Tomorrow is Today
June 3, 2020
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On Good Friday, 1963, Dr. Martin Luther King Jr. was arrested for a nonviolent march that violated an injunction against parading without a permit. The next day, eight white clergy published an article criticizing King’s actions as “unwise and untimely.” Dr. King responded with a letter from a Birmingham Jail, which he wrote on pieces of toilet paper and margins of newspapers. That letter is a modern-day epistle. Dr. King said, “You deplore the demonstrations that are presently taking place in Birmingham. But I am sorry that your statement did not express a similar concern for the conditions that brought the demonstrations into being.”
Unfortunately, those words are as relevant today as they were 57 years ago. Over the last few days, there has been a nationwide outpouring of anger and grief over the death of George Floyd. There have been peaceful demonstrations, with police and protestors kneeling or hugging. There has been rioting and looting, despite a plea from George Floyd’s brother, Terrance, to stop the violence. The killing of George Floyd represents far too many injustices over far too many years that were not caught on camera.
How do we respond to all of this? What do we do?
And will it make a difference?
“There was a time,” said Dr. King, “when the church was very powerful, in the time when the early Christians rejoiced at being deemed worthy to suffer for what they believed. In those days the church was not merely a thermometer that recorded the ideas and principles of popular opinion; it was a thermostat that transformed the mores of society.”
We are here for such a time as this.
We are here for such a place as this.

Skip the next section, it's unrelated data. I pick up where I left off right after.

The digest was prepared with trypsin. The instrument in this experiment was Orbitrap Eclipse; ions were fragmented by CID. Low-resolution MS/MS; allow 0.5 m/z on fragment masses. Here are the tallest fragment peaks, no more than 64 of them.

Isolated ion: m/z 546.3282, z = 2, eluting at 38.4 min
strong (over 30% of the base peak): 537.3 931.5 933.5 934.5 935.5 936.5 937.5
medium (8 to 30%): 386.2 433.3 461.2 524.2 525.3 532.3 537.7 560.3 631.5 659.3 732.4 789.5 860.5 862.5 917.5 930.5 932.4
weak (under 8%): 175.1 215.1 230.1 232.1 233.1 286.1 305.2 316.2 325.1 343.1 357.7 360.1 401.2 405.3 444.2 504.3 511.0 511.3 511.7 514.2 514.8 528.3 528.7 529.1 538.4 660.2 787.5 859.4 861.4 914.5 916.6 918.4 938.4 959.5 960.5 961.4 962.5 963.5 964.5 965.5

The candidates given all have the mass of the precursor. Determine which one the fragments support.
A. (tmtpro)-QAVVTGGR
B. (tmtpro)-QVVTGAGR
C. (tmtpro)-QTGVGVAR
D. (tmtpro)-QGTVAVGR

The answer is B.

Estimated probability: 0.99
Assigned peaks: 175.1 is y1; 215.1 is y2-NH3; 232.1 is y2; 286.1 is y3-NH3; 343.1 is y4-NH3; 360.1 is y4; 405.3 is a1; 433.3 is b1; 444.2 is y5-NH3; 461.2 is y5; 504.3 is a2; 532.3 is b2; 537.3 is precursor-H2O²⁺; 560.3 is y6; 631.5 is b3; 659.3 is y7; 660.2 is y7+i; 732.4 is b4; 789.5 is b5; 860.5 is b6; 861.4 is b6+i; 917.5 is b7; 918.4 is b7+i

This is our moment to stand in the gap, to be the church—to be a house of prayer, to be a house of healing, to be a house of reconciliation for all people.
Don’t react to the temperature of culture.
Set the thermostat! How? With an extra measure of grace for everyone created in God’s image!
After hearing about the tragic killing of Ahmaud Arbery, I picked up a book by Eric Mason titled Woke Church. The foreword is written by John Perkins who grew up in the Jim Crow era with separate theaters, separate waiting rooms, separate rest rooms. His brother was killed by the police. This paragraph is impacting me profoundly…
It wasn’t until I was badly beaten in a Brandon jail that I saw the absolute necessity for reconciliation. It was there that I saw the depths of racism. I wanted nothing to do with white people after that. But while I recovered in the hospital, white doctors and nurses cared for me, washing my wounds and loving me. We were healing each other. That’s when I prayed, “Lord, I want to preach a gospel that can reconcile, that brings blacks and whites together in one body.”
I find myself praying that prayer over and over: “Lord, I want to preach a gospel that can reconcile, that brings blacks and whites together in one body.”
I can’t answer every question. I can’t solve every problem. I’m reminded of what Jehoshaphat prayed in the middle of national crisis: “We don’t know what to do, but our eyes are on you.” Why do we look to God? Because reconciliation starts with right relationship with the God in whose image we are created, all of us!
We don’t always know what to do, but we won’t remain silent. We won’t remain dormant. There is a sin of silence. May the gospel of reconciliation break the yoke of racism, in Jesus name. Why? Because the church ought to be the most reconciled place on the planet. To that end we lament. To that end we repent. To that end we pray. To that end we worship. To that end we wash each other’s feet.
“We are now faced with the fact that tomorrow is today,” said Dr. King. “We are confronted with the fierce urgency of now. In this unfolding conundrum of life there is such a thing as being too late.” Inaction is an action and indecision is a decision. Delayed obedience is disobedience. Don’t let what you cannot do keep you from doing what you can. Look for opportunities to be light, to be love, to be a minister of reconciliation to those who don’t look like you, think like you, and vote like you. Why? That’s the Great Commandment. Love your neighbor as yourself.
There is no greater opportunity than the present.
Let’s step up, step in, and be the reconciled body of Christ.
Mark Batterson serves as lead pastor of National Community Church in Washington, DC. NCC also owns and operates Ebenezers Coffeehouse, The Miracle Theatre, and the DC Dream Center. Mark holds a doctor of ministry degree from Regent University and is the New York Times bestselling author of 17 books, including The Circle Maker, Chase the Lion, and Whisper. Mark and his wife, Lora, have three children and live on Capitol Hill.